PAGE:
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Between booking yurts on Airbnb through an iPhone to tracking traffic in real-time on Waze, mobile apps have completely changed the way we travel.
A broad range of apps offering services from searching to booking on-the-go provides unparalleled convenience, especially as companies integrate their services so travelers can jump directly from a United app to an Uber reservation or book Airbnb listings directly through Concur’s mobile app.
However, consumers are also providing more data to these services than ever before and it’s never been more at risk as these companies integrate their services and share our personal information to both improve their own services and prove their value to one another.
For example, just this Friday Uber belatedly revealed that personal information from approximately 50,000 of its drivers had been stolen in 2014.
The most recent partnership to simultaneously benefit frequent travelers and the companies sharing their information came last week with the newly announced partnership between Uber and Starwood Hotels & Resorts.
The terms of the agreement highlight the typical trade off users make between personal information and ease of use.
In addition to basic information including users’ full names, emails, and Uber avatar, SPG is gaining access to all of their pickup and drop-off locations and times, fare amounts, distances traveled and Uber products used.
Uber users have to agree to the data share before signing up for the points program, which is similar to its existing partnership with American Express. Starwood also has similar partnerships and shares similar data with Delta Air Lines and Emirates Airline.
Although user data is often anonymized and aggregated before sharing, Starwood’s and Uber’s linked accounts are guest specific.
“From an account management point of view, knowing guests’ pickup and drop-off locations helps us verify account accuracy,” says a Starwood spokesperson.
“This is very similar to when a member contacts us about a missing stay. This data gives us the information we need to accurately reflect the a member’s earn activity.”
The Depth of Data Collected
This kind of data sharing is more common and is more detailed that most consumers realize.
There is, of course, the general information that all users knowingly hand over to companies from Uber to TripAdvisor including usernames, passwords, emails, profile photos, and content posted to each site.
Then there is a second layer of information, collected through a variety of means, that consumers are less aware that they are providing.
Just some of the information collected by apps such as Uber, Instagram, Airbnb, Waze, and TripAdvisor includes cookies, log files on websites that users visit, device identifiers, and location data collected from geotags. Information can be collected either directly from users, through social media sites and third-parties that the company works or partners with, or from users’ mobile devices.
For location dependent products such as Waze, data collection includes users’ location, route information, and a detailed history of all journeys made while using the app. But the data collection is not exclusively limited to when the user is actively using the app. This behavior has continued as Waze has been integrated into the Google Maps app.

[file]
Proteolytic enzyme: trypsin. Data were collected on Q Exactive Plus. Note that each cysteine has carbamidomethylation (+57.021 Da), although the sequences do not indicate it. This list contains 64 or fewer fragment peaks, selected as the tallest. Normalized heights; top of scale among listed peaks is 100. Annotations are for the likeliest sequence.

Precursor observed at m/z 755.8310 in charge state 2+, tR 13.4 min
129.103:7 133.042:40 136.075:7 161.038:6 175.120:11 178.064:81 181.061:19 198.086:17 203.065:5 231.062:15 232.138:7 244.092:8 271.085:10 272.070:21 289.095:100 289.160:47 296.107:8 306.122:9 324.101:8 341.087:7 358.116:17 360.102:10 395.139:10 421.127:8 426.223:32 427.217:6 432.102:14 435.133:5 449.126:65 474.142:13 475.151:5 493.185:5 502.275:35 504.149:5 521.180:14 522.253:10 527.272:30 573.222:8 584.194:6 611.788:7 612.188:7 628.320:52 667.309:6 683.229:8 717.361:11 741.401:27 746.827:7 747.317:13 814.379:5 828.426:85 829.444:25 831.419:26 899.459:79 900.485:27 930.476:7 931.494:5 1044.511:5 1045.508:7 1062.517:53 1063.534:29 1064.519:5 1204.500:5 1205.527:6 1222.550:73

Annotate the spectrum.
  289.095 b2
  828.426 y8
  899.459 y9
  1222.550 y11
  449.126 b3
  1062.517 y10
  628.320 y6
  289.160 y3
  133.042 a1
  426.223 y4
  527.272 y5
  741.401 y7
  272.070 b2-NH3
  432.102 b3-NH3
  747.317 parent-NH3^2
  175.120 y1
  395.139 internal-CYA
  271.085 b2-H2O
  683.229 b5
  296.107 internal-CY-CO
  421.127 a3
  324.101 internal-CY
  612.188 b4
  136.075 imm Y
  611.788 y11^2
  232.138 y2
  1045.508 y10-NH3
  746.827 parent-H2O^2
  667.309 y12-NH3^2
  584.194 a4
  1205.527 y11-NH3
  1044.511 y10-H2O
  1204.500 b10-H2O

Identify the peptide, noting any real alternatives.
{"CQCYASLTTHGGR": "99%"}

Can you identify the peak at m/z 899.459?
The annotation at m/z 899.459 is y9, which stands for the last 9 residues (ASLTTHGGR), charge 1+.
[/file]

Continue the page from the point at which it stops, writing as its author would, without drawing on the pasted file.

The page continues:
Such information is associated directly with users’ accounts and held by Waze for a limited period of time in order for Waze to, for example, provide navigation services, improve the user experience, send users’ updates and display advertising.
Location and route information is then anonymized, aggregated or deleted. The remaining data, which can’t be used to enable the identification of specific users, is then shared with other users, service providers, and third parties such as advertisers.
How The Data Is Used
Information tied to a specific user as well as anonymized data is leveraged by service providers both to improve the user experience and to work with third-party providers and partners.
“Each time you log on to a social networking site or use a free online service like Facebook, you’re opting in to having your every move documented just by using the service,” read a recent BBC article on smartphone privacy.
“Unfortunately, having access to these conveniences can leave a very detailed data trail behind you, which can easily be pieced together to form a narrative about you and your identity.”
“We know that users are searching across different devices so whatever device they are searching from if they’re logged in, with their cookies, we are going to track those searches,” says Khosrowshahi.
“If you are on your phone and get interrupted and then go to a PC, you can see those searches.”
Sharing information with advertisers and partners also, ideally, brings value to the user through relevant ads and cross-platform sharing.
For example, Instagram shares users’ information, the kinds which they are least aware is being tracked, with Facebook, service providers, and advertising partners.
TripAdvisor shares users’ information with travel suppliers such as hotels and airlines, third-party vendors, business partners, referring websites, social media services, and companies within the TripAdvisor Media Group.
Users are increasingly becoming aware of the privacy risks involved in searching to shopping online or through a mobile app.
According to a 2013 Pew Research Center survey of 792 Internet and smartphone users, 86 percent of Americans have started to mask their digital footprints either through clearing cookies and browser history, deleting a social media post, or using a temporary username or email address.